If this is done a few hundred times, the new method eventually gets encoded in the brain. The older narcissistic pattern of neuronal connections weakens through lack of use, and now the new coping mechanisms become the automatic default pattern.

If you would like to know more about what happens at the neuronal level when you try to change a habit, I suggest you check out the work of the Nobel Prize-winning biologist Gerald Edelman (1929-2014), especially his 1987 book: Neural Darwinism.

Stage 6: Impact on Other People. Most of the time, clients with narcissistic defensive coping patterns cannot seriously consider their impact on other people until they have newer coping patterns in place. They will feel too much shame.

Their success in understanding themselves and forming new habits creates some realistic pride. This gives them less incentive to be grandiose, and more ability to tolerate the idea that it might improve their life if they took other people’s needs into consideration. This is not about having more emotional empathy. We are still looking at everything through the lens of how it benefits them.

Stage 7: Focus on Childhood Pain. At this stage, the clients are calmer and their life is generally calmer. They have learned what type of things trigger them and have developed more productive ways of coping with situations.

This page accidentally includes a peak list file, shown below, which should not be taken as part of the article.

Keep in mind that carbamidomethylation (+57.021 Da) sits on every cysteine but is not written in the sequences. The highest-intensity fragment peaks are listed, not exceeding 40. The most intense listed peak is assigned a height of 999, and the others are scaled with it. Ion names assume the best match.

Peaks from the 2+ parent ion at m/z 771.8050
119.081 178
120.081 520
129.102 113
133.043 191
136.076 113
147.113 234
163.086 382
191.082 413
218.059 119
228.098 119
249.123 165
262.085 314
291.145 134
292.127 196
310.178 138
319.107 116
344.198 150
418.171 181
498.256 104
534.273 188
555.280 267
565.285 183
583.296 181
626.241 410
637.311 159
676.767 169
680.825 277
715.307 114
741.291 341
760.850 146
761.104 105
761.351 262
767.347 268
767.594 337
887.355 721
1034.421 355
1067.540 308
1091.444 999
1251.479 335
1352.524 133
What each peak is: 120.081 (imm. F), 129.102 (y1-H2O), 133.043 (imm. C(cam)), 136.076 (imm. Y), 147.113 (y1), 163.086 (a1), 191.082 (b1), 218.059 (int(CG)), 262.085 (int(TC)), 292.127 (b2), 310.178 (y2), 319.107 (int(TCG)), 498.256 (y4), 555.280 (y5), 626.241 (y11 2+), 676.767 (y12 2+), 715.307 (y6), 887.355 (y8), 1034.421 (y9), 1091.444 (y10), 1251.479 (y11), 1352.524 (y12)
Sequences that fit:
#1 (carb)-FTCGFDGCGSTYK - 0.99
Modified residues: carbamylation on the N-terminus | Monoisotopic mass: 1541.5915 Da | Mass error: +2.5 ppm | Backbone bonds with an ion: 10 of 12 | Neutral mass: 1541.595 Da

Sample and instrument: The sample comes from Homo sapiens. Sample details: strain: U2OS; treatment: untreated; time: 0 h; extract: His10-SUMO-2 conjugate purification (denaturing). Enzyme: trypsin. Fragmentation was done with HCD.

Now that some of their defenses against shame are less necessary, painful traumas from the past start to take center stage in the therapy. If this goes well, some healing takes place and in the process, they develop some emotional empathy for themselves as a child.

They also start to develop the capacity to form a stable, realistic, and integrated image of themselves (Whole Object Relations). This allows them to start to see other people in a more integrated way as well—neither all-good nor all-bad.

Stage 8: Update the Inner Voice. Before they can develop emotional empathy for other people, most people with NPD need to empathize with themselves. Quite early in the therapy—at almost any stage—I start talking about how children automatically internalize their understanding of how their caregivers saw them, their caregivers’ ideas about right and wrong, and also their ideas about what deserves praise and blame.

I point out that we update our cell phones, our computers, and our apps, but most of us are still running our life based on inner “software” that was programmed by a very young child. I suggest that they examine how their inner guiding voice talks to them and pay attention to the following things:

  • Do you like the tone of your inner voice?
  • Is it sweet, loving, harsh, or scary?
  • Is it fair?
  • Is it a reliable guide through life?
  • Does it reward you when you do well?
  • Can you please it?